Calibrating Hygrometer Please Help

Discussion in 'Incubating & Hatching Eggs' started by chayton, Nov 15, 2009.

  1. chayton

    chayton Out Of The Brooder

    64
    0
    39
    Oct 28, 2009
    Weatherford, TX
    [​IMG]I'm no computer person so I cant find the discussion on calibrating a hygrometer. I know I saw it in the past on this forum

    Something about using salt and a ziplock bag to determine how accurate your hygrometer is

    Would someone please direct me to the discussion or maybe explain the procedure to me.

    everyone has been so helpful with all my questions and I know the same questions I have as a rookie has been discussed to death.

    Thanks to all in advance
    [​IMG]
     
  2. ginbart

    ginbart Overrun With Chickens

    Mar 9, 2008
    Bloomsburg, PA
    I know I saved that somewhere give me time and I'll find it for you.
     
  3. chayton

    chayton Out Of The Brooder

    64
    0
    39
    Oct 28, 2009
    Weatherford, TX
    I appreciate your help
     
  4. ginbart

    ginbart Overrun With Chickens

    Mar 9, 2008
    Bloomsburg, PA
    Found this on another post: Here is a information on how to check the calibration of your hygrometer. It is helpful in that you then know how much to adjust for in taking your readings. To calibrate a hygrometer you will need:• 1/2 cup table salt• approximately 1/4 cup water• coffee cup• hygrometer• large re-sealable freezer bag Place 1/2 cup of salt in the coffee cup, and add the water. Stir for a bit to totally saturate the salt. The salt won't dissolve in this amount of water; instead, the salt should have the consistency of wet sand. Carefully place the salt/water mix in a re-sealable plastic bag, along with the hygrometer. Note: make sure none of the salt/water mix comes in direct contact with the hygrometer, or the hygrometer may be damaged. Completely seal the bag. Place the sealed bag aside at room temperature for 8-12 hours. Pick a location free of drafts, out of direct sunlight, and away from heating or cooling vents. The temperature should be fairly constant. After being in the sealed bag for 8-12 hours, check the reading of the hygrometer. It is best to read it while still in the bag, since if your house air is dry the reading may go down quickly once you take the hygrometer out of the bag. The relative humidity in the sealed bag with the salt/water mix should be 75 percent. My hygrometer read about 72 percent. If yours is the adjustable type, adjust the screw or setting so that it would have read 75 percent. You will have to do this very quickly, or remember how much you need to adjust the setting (e.g. for mine, it read 72 percent when it should have been 75 percent, so I would need to set it ahead by 3 percentage points). You may want to put the hygrometer back in the bag for another 8 hours to double check your adjustment. If yours is not adjustable (like mine), simply make a note of how "off" your hygrometer reads. If it reads below 75 percent, you will need to add the difference to your actual readings. If your hygrometer read above 75 percent on the calibration, you will need to subtract the difference from your actual reading. Here are some examples to help: Case 1: after sitting in the bag for calibration, my hygrometer read 72 percent. It should have read 75 percent, so the difference is 3 percent. I will now add 3 percent to the readings I take on the hygrometer (e.g. in a tank) to get the actual relative humidity. Case 2: after calibrating in the bag, a hygrometer read 80 percent. It should have read 75 percent, a difference of 5 percent. I would have to subtract 5 percent from readings when using the hygrometer to get an accurate relative humidity. Remember: always give a hygrometer about 2 hours to stabilize before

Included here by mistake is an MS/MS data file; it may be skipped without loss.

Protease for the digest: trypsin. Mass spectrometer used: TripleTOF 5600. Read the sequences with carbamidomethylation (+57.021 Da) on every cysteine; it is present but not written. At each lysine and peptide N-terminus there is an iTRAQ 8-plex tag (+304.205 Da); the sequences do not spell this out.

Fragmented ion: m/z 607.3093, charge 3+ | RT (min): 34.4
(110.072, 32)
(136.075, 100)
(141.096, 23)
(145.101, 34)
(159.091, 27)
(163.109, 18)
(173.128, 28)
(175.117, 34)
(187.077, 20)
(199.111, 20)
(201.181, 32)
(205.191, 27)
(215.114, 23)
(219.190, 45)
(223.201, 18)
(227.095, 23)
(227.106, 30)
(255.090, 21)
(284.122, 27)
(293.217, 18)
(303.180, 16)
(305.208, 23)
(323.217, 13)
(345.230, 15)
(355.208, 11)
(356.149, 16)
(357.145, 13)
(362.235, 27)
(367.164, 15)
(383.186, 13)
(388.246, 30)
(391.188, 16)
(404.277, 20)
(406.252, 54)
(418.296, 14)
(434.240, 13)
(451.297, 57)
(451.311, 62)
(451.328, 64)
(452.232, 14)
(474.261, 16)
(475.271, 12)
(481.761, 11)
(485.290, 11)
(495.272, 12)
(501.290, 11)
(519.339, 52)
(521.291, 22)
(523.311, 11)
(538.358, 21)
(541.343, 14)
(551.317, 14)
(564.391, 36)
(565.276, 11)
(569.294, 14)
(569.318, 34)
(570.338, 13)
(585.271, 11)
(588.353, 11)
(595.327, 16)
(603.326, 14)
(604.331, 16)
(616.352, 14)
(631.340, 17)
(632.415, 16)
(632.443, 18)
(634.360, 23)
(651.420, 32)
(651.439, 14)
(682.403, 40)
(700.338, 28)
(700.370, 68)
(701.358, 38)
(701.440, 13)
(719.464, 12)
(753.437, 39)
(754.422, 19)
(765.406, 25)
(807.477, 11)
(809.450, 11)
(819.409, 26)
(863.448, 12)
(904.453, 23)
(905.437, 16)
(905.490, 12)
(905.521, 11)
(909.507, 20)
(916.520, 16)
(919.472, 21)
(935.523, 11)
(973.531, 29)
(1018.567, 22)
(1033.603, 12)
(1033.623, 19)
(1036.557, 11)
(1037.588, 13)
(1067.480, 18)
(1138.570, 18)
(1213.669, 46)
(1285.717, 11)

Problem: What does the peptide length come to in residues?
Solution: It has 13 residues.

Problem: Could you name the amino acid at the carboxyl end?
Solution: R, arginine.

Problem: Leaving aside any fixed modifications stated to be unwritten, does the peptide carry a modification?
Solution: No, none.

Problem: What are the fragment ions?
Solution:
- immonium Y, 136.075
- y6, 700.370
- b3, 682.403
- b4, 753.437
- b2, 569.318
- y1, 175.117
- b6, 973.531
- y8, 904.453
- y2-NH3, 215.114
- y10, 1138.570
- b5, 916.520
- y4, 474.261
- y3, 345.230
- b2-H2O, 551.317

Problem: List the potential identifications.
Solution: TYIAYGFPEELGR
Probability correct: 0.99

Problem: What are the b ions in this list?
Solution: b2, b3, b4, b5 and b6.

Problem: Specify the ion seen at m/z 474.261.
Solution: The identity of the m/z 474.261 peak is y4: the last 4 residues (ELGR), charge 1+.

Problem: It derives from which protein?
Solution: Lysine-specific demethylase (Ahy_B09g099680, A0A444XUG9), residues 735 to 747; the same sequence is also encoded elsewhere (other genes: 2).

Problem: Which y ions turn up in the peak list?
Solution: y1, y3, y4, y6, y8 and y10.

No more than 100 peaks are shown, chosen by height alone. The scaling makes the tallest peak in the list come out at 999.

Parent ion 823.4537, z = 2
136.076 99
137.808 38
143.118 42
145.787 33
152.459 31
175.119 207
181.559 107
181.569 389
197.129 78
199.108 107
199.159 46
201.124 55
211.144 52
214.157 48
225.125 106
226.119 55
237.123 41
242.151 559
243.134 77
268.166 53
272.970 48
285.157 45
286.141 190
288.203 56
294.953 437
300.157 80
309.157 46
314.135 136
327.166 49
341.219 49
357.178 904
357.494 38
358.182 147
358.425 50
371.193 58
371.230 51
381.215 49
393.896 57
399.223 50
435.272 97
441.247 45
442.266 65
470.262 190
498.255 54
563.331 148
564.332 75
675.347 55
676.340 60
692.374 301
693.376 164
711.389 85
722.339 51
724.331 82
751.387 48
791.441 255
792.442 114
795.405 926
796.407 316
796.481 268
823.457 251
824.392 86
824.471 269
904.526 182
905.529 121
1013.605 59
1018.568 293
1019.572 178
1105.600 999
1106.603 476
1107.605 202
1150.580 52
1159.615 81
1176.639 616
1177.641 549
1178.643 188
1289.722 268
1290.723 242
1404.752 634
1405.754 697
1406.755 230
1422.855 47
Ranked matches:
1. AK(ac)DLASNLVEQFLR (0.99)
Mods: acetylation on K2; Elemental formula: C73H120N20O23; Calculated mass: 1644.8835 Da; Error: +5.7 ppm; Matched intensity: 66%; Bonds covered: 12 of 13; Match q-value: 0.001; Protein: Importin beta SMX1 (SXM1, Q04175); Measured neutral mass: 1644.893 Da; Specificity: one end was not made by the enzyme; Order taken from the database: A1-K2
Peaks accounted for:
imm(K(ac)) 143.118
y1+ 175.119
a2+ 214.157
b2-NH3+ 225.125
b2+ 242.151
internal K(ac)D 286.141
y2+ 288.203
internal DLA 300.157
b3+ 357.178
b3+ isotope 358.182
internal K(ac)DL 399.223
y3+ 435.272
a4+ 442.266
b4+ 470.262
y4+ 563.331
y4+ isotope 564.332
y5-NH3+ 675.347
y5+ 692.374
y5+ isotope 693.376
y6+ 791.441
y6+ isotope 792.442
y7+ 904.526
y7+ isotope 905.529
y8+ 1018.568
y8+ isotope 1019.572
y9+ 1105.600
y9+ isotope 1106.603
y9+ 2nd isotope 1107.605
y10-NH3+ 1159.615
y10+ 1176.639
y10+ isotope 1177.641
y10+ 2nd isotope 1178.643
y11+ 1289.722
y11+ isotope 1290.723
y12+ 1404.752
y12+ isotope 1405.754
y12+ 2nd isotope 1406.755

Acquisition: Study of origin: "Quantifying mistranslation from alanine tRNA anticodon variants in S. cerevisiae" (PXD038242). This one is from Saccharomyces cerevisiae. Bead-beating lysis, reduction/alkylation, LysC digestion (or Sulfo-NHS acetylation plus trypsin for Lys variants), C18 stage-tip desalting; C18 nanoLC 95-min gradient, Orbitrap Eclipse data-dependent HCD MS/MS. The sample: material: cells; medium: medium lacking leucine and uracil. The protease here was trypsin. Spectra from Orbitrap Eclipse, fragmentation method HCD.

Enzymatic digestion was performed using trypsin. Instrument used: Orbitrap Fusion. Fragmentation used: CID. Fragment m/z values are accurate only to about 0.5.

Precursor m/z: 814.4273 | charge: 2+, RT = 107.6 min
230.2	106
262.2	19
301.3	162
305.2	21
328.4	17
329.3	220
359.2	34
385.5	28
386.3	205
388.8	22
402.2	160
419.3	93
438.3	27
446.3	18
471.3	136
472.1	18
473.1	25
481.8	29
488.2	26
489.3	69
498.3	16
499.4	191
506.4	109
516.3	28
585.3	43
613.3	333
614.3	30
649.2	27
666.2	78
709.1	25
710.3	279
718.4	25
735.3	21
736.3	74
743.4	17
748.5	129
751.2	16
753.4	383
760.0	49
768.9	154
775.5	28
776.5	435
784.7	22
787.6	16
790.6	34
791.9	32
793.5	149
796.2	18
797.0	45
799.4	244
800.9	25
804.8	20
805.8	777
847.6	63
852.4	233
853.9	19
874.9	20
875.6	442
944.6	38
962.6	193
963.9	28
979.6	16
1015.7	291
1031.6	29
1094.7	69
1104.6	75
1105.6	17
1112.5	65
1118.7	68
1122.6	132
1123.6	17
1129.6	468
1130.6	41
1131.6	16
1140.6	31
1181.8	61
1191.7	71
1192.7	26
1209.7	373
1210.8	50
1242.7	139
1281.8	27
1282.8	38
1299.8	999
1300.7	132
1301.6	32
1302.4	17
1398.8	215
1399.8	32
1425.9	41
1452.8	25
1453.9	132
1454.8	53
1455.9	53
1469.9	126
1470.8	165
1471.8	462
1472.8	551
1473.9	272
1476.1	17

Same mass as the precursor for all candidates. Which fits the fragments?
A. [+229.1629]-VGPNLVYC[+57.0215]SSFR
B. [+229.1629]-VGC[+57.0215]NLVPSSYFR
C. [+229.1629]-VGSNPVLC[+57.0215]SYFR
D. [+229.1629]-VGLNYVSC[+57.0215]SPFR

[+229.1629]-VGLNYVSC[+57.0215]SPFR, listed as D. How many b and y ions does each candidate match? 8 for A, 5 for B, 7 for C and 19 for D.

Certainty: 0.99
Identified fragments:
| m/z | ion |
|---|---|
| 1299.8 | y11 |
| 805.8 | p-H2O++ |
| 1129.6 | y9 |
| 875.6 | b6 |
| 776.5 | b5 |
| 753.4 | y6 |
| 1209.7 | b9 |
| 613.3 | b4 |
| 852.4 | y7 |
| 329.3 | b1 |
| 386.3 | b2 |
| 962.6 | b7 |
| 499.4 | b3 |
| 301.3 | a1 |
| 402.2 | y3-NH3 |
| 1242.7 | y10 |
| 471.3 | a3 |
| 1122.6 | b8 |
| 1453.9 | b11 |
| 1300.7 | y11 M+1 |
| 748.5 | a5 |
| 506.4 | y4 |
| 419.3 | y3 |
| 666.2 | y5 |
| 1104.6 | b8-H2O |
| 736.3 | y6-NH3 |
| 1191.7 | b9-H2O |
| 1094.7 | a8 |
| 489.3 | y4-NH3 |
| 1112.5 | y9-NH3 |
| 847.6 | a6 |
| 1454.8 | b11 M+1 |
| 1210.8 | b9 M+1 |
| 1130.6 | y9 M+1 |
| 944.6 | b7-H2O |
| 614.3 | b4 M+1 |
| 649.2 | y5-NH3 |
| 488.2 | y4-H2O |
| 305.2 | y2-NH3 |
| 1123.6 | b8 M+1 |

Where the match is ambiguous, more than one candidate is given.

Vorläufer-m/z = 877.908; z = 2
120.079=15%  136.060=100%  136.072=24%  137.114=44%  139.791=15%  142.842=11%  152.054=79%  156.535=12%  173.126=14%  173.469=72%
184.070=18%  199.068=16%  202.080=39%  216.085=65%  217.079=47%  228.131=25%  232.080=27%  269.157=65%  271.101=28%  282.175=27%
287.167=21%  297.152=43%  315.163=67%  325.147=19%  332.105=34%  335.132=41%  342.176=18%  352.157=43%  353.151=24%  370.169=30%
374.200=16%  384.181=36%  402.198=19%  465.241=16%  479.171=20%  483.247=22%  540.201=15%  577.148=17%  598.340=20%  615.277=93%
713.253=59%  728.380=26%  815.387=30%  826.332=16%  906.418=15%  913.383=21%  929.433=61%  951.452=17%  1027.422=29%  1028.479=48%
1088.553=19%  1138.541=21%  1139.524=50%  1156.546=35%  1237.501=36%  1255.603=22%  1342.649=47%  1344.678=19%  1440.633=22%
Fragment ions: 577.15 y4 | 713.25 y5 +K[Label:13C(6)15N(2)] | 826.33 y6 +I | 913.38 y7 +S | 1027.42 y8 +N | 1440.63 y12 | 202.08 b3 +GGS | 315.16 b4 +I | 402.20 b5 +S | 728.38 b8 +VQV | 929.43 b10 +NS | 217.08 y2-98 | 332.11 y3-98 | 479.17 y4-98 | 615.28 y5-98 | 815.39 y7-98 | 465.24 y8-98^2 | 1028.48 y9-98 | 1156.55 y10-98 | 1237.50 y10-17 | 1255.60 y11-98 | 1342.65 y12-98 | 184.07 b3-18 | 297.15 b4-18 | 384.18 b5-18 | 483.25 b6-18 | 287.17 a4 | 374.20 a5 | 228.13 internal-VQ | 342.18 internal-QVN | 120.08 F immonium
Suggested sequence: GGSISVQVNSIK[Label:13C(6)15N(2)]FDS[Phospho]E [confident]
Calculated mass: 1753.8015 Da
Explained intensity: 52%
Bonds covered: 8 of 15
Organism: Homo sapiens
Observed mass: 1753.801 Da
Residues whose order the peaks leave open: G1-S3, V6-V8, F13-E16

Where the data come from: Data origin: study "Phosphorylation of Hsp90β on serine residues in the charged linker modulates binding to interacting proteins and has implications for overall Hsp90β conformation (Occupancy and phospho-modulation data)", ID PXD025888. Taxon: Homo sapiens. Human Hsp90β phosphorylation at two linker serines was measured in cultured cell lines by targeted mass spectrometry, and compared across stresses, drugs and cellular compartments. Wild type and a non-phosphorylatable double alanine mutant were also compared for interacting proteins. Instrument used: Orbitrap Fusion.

5. speckledhen

    speckledhen Intentional Solitude Premium Member

    If you put a small pile of salt in a bowl, then wet it till it's like wet sand, that is really all you need to do. Then ziplock the hygro in the bag with that container for at least 8 hours up to 12 hours. It should read 75%.
     

BackYard Chickens is proudly sponsored by